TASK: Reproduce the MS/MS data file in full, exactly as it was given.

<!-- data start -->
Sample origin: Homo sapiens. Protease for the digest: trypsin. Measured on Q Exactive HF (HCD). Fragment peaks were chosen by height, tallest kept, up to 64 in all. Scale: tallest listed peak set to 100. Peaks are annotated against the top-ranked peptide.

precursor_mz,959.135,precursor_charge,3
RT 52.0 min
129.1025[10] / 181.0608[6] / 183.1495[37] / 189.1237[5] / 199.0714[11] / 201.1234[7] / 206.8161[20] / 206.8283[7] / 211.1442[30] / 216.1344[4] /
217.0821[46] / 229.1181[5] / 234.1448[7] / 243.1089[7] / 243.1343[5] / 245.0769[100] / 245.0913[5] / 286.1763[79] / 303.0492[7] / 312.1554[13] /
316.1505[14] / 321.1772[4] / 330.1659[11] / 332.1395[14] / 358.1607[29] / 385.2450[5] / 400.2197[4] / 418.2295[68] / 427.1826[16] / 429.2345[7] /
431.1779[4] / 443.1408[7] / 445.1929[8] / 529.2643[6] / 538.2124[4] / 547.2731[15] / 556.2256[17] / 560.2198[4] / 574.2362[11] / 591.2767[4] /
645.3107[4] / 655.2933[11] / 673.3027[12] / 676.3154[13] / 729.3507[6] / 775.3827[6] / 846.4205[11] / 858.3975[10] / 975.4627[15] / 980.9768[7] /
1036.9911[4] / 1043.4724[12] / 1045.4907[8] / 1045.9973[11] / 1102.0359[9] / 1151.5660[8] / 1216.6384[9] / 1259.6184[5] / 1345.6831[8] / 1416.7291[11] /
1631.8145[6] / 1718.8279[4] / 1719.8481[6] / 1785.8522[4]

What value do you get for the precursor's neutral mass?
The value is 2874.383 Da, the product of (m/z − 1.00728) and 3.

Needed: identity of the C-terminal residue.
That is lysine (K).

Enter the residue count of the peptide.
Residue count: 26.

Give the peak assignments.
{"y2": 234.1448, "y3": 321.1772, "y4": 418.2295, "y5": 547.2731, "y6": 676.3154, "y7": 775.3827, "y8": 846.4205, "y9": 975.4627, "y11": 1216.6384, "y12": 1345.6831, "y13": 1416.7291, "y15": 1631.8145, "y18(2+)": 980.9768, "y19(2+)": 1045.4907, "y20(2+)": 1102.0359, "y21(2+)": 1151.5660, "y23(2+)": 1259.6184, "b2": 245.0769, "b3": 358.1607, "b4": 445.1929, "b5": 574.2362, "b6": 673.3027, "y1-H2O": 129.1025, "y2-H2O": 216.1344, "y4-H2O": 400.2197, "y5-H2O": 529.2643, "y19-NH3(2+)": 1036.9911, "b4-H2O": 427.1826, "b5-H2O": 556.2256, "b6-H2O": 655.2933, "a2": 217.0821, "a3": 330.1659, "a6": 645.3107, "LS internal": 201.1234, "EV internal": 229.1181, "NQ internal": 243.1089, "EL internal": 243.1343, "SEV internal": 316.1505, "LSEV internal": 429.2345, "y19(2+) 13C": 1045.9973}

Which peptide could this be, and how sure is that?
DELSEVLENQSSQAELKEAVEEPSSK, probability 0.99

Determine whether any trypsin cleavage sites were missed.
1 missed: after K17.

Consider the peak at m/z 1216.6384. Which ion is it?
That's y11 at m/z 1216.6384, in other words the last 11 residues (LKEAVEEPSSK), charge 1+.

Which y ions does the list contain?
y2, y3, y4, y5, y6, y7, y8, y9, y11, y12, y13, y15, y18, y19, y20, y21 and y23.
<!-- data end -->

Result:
Sample origin: Homo sapiens. Protease for the digest: trypsin. Measured on Q Exactive HF (HCD). Fragment peaks were chosen by height, tallest kept, up to 64 in all. Scale: tallest listed peak set to 100. Peaks are annotated against the top-ranked peptide.

precursor_mz,959.135,precursor_charge,3
RT 52.0 min
129.1025[10] / 181.0608[6] / 183.1495[37] / 189.1237[5] / 199.0714[11] / 201.1234[7] / 206.8161[20] / 206.8283[7] / 211.1442[30] / 216.1344[4] /
217.0821[46] / 229.1181[5] / 234.1448[7] / 243.1089[7] / 243.1343[5] / 245.0769[100] / 245.0913[5] / 286.1763[79] / 303.0492[7] / 312.1554[13] /
316.1505[14] / 321.1772[4] / 330.1659[11] / 332.1395[14] / 358.1607[29] / 385.2450[5] / 400.2197[4] / 418.2295[68] / 427.1826[16] / 429.2345[7] /
431.1779[4] / 443.1408[7] / 445.1929[8] / 529.2643[6] / 538.2124[4] / 547.2731[15] / 556.2256[17] / 560.2198[4] / 574.2362[11] / 591.2767[4] /
645.3107[4] / 655.2933[11] / 673.3027[12] / 676.3154[13] / 729.3507[6] / 775.3827[6] / 846.4205[11] / 858.3975[10] / 975.4627[15] / 980.9768[7] /
1036.9911[4] / 1043.4724[12] / 1045.4907[8] / 1045.9973[11] / 1102.0359[9] / 1151.5660[8] / 1216.6384[9] / 1259.6184[5] / 1345.6831[8] / 1416.7291[11] /
1631.8145[6] / 1718.8279[4] / 1719.8481[6] / 1785.8522[4]

What value do you get for the precursor's neutral mass?
The value is 2874.383 Da, the product of (m/z − 1.00728) and 3.

Needed: identity of the C-terminal residue.
That is lysine (K).

Enter the residue count of the peptide.
Residue count: 26.

Give the peak assignments.
{"y2": 234.1448, "y3": 321.1772, "y4": 418.2295, "y5": 547.2731, "y6": 676.3154, "y7": 775.3827, "y8": 846.4205, "y9": 975.4627, "y11": 1216.6384, "y12": 1345.6831, "y13": 1416.7291, "y15": 1631.8145, "y18(2+)": 980.9768, "y19(2+)": 1045.4907, "y20(2+)": 1102.0359, "y21(2+)": 1151.5660, "y23(2+)": 1259.6184, "b2": 245.0769, "b3": 358.1607, "b4": 445.1929, "b5": 574.2362, "b6": 673.3027, "y1-H2O": 129.1025, "y2-H2O": 216.1344, "y4-H2O": 400.2197, "y5-H2O": 529.2643, "y19-NH3(2+)": 1036.9911, "b4-H2O": 427.1826, "b5-H2O": 556.2256, "b6-H2O": 655.2933, "a2": 217.0821, "a3": 330.1659, "a6": 645.3107, "LS internal": 201.1234, "EV internal": 229.1181, "NQ internal": 243.1089, "EL internal": 243.1343, "SEV internal": 316.1505, "LSEV internal": 429.2345, "y19(2+) 13C": 1045.9973}

Which peptide could this be, and how sure is that?
DELSEVLENQSSQAELKEAVEEPSSK, probability 0.99

Determine whether any trypsin cleavage sites were missed.
1 missed: after K17.

Consider the peak at m/z 1216.6384. Which ion is it?
That's y11 at m/z 1216.6384, in other words the last 11 residues (LKEAVEEPSSK), charge 1+.

Which y ions does the list contain?
y2, y3, y4, y5, y6, y7, y8, y9, y11, y12, y13, y15, y18, y19, y20, y21 and y23.